And it is as permanent as it is pure. Is vanity our motive for charitable actions ? It may cease. Is worldly interest? It may fail. Is fashion? It may vanish away. Is a feeling of compassion and sympathy? Such temperaments may change, and often do so. But the argument deduced from the love of God towards us can never fail, any more than that love on which it is founded. It meets us

c“ The self-love, which aims at the rewards of another life, “ is perfectly consistent with social; the rewards being promised " to those only who love their neighbours as themselves.” See p. 203 of the Reverend Mr. Whitaker's Sermons on Education, which well deserve the attention of all who are concerned in that useful and honourable employment.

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when we arise in the morning, and when we go to our repose at night; when we behold the heavens, and the earth, and all the hosts of them serving our necessities, and ministering to our enjoyments; when we find ourselves surrounded by our families and our friends; when we go out, and when we come in; above all, when, as now, we visit his temple, and hear, from his blessed word, the history of those wonderful works that he has wrought, and of the felicity he has prepared for us in another world, when this in which we now live shall be passed away,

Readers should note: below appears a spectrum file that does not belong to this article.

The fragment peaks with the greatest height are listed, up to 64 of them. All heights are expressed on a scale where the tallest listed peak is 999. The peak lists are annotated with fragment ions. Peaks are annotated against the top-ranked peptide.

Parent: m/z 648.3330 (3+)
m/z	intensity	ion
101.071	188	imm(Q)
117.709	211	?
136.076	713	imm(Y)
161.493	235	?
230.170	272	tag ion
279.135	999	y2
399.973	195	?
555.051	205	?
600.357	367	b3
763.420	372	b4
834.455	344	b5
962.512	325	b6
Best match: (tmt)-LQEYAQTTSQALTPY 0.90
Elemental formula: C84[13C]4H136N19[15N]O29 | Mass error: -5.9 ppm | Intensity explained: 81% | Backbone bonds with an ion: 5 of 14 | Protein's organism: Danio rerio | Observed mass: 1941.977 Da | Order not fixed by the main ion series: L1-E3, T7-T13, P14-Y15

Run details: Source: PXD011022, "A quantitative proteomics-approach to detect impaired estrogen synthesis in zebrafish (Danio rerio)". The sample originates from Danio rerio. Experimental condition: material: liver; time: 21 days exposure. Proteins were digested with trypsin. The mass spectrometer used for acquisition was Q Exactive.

and

gone into perdition. Often as we acknowledge these favours, and praise him for the mercy wbich endureth for ever, the question should occur, How can I acknowledge them, with what face can I praise hiin for them, if

, after so much given, I am not ready, upon this principle, to give to others ? Verily, our praises, as well as our prayers, will rise up in the judgement against us, and condemn us. No--if we hope for final acceptance with our God, let us always, in our life and at our death, remember the inference in the text, and act upon it"If “ God so loved us, we ought also to love one another."

The strength of this inference, and the hold it has taken upon your minds, will appear this day, by the support afforded to an institution which needs support, and deserves it.

It needs support, as relying solely on the voluntary contributions of well-disposed persons, and must drop if they are withholden. But it can never be-In this respect, without incurring the charge of self-adulation, we may say, that all na